"So you really think I'm beautiful?"

"Most men, seeing you for the first time, would have difficulty in pretending otherwise."

She smiled. "Do the Terran men always flatter so outrageously?"

"Heavens, no. We're a tongue-tied lot compared with you people around Alpha. But you have an unusual effect on me. Yes," he continued chattily, "you must have started for Terra before I talked to Mitsos last. He had a couple of other cute babes he wanted to send, but I talked him out of it. How long you been here? I'd really like to know."

She seemed to weigh her words before replying. "May I ask, Mr. Mandeville, just what part you think you are playing in the organization?"

It looked like a slip. At least it seemed to admit the existence of an organization.

"Look, kid," he said. "Before I go on, how about giving me a name? It needn't be your own name, just something I can call you."

"If you must call me anything, call me Maria."

"Very good, Maria. Now I'll tell you. I have no real part in the organization. Mitsos wants his own people in the main jobs, or so I've been given to understand. I'm a kind of adviser. Although I've been out to Eisenhower twice, I've spent most of my life on Terra. I know the ropes here."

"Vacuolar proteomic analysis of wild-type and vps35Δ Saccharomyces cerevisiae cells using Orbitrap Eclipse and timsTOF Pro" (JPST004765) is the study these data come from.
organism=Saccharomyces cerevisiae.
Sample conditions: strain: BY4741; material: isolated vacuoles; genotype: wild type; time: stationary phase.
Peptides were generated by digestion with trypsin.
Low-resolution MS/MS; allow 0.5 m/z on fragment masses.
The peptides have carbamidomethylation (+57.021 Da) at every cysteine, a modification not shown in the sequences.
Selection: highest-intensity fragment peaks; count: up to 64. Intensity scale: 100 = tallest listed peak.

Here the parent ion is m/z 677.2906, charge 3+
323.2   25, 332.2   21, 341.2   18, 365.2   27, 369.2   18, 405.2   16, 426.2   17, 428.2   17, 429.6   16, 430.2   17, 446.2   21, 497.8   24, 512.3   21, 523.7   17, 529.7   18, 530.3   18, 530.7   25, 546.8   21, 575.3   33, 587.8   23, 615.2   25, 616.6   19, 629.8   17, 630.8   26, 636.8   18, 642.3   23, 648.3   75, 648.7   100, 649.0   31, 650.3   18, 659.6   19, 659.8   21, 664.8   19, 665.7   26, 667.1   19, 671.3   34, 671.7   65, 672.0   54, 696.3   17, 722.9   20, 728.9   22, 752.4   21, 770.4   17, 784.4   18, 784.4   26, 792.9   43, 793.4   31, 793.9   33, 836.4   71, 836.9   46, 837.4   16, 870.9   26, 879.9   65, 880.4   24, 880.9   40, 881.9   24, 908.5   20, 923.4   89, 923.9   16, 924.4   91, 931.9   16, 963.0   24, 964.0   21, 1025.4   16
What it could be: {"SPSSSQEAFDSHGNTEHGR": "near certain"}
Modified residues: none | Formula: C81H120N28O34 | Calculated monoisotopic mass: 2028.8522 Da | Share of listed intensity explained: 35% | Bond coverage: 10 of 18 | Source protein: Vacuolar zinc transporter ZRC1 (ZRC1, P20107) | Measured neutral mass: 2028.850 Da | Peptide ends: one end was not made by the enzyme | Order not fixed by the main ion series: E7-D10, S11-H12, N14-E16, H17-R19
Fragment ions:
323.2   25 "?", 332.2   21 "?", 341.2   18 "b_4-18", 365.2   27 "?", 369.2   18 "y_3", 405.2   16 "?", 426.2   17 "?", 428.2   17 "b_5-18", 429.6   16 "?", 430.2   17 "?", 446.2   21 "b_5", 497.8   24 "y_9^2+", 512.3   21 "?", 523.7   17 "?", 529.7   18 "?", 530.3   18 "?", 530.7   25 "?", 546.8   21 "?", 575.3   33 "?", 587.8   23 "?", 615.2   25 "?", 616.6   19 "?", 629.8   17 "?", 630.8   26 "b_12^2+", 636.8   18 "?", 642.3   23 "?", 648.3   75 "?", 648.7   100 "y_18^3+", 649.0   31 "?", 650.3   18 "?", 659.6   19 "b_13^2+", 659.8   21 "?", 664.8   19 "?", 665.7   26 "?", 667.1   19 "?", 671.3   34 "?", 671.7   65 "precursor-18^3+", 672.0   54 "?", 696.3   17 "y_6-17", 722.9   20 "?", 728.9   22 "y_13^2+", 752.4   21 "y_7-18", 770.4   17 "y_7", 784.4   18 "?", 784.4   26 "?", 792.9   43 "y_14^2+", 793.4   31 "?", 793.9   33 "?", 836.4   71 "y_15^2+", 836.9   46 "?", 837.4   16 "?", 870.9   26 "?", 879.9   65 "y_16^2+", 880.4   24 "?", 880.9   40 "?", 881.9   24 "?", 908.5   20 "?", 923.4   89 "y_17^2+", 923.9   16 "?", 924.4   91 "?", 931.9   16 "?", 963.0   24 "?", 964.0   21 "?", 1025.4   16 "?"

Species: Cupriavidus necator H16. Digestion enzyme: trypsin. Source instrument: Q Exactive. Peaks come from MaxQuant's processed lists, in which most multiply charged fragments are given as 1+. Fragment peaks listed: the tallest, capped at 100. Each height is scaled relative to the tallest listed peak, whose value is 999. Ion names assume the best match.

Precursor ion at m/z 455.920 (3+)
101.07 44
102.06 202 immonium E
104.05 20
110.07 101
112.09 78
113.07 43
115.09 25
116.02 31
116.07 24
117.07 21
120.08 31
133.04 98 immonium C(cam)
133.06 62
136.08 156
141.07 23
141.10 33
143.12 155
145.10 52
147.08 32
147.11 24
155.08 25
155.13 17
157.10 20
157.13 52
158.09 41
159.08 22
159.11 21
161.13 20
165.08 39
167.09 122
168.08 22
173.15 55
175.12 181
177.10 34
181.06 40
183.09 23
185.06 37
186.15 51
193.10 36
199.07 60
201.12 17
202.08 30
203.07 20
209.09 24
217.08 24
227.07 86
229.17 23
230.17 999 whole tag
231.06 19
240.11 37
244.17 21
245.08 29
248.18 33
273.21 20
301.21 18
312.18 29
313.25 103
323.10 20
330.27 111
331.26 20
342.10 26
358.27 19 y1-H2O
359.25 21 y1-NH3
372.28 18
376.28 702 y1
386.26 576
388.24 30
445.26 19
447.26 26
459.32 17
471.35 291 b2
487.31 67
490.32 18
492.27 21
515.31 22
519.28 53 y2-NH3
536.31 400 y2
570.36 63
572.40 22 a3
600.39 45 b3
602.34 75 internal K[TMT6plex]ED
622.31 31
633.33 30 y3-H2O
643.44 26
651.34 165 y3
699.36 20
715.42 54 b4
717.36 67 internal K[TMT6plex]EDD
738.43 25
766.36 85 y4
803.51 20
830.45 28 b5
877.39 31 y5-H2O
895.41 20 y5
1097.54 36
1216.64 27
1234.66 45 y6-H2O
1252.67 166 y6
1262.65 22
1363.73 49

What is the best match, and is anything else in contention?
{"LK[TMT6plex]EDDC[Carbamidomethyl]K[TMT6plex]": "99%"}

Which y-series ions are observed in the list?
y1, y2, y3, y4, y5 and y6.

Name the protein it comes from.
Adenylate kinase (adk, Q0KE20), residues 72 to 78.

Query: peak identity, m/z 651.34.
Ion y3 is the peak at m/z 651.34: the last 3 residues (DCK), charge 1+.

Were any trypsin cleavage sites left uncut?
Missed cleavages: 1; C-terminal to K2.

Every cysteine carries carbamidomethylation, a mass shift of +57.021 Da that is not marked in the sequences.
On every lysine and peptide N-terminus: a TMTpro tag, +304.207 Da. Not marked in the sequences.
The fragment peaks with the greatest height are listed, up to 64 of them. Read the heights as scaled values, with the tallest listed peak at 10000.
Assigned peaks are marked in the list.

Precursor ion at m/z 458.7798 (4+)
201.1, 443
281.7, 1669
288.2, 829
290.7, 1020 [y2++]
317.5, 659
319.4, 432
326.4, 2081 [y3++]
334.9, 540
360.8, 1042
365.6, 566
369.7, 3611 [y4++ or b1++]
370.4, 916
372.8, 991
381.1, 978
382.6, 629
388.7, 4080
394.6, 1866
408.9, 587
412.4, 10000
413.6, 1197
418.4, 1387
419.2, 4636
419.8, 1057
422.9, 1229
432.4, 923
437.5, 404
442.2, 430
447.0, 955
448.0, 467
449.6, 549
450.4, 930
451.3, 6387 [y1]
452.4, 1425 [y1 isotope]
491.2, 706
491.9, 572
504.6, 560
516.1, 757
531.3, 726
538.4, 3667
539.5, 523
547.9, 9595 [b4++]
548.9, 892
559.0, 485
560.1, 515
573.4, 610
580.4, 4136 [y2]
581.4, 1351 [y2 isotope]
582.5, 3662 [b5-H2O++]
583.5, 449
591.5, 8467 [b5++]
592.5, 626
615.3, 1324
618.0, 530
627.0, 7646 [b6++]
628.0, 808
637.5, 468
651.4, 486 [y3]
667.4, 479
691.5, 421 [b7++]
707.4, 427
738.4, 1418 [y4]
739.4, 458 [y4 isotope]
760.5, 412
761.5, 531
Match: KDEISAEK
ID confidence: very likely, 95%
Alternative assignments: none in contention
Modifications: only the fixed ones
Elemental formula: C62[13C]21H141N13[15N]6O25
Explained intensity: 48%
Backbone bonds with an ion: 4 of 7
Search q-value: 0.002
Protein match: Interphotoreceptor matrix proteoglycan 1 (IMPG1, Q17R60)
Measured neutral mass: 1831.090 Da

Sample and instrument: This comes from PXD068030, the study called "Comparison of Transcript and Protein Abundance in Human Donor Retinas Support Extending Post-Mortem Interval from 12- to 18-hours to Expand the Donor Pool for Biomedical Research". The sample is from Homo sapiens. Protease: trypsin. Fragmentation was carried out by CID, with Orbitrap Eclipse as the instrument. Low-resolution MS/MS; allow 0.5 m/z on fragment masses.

"And would that help?"

"Well, maybe it wouldn't. But I've persuaded Mitsos it would help a great deal. You wouldn't begrudge a poor spaceman his job, would you?"

"You are a pilot?"

"Why, sure!" He stopped with a show of shamefaced confusion. "Oh, what's the sense of kidding you? You could check up on me too easily. I was a kind of steward. I ran the hydroponics banks."

"And what could 'a-kind-of-steward' do to help Mitsos?"

"You want an example? Well— suppose you were determined to drop a sleep-bomb on secret police headquarters. I could tell you the exact hour when you'd catch most of the snoopers there."

"Yes, that could be useful." Maria agreed. "You've pretty well convinced me that you are what you say you are. May I ask for one more proof?"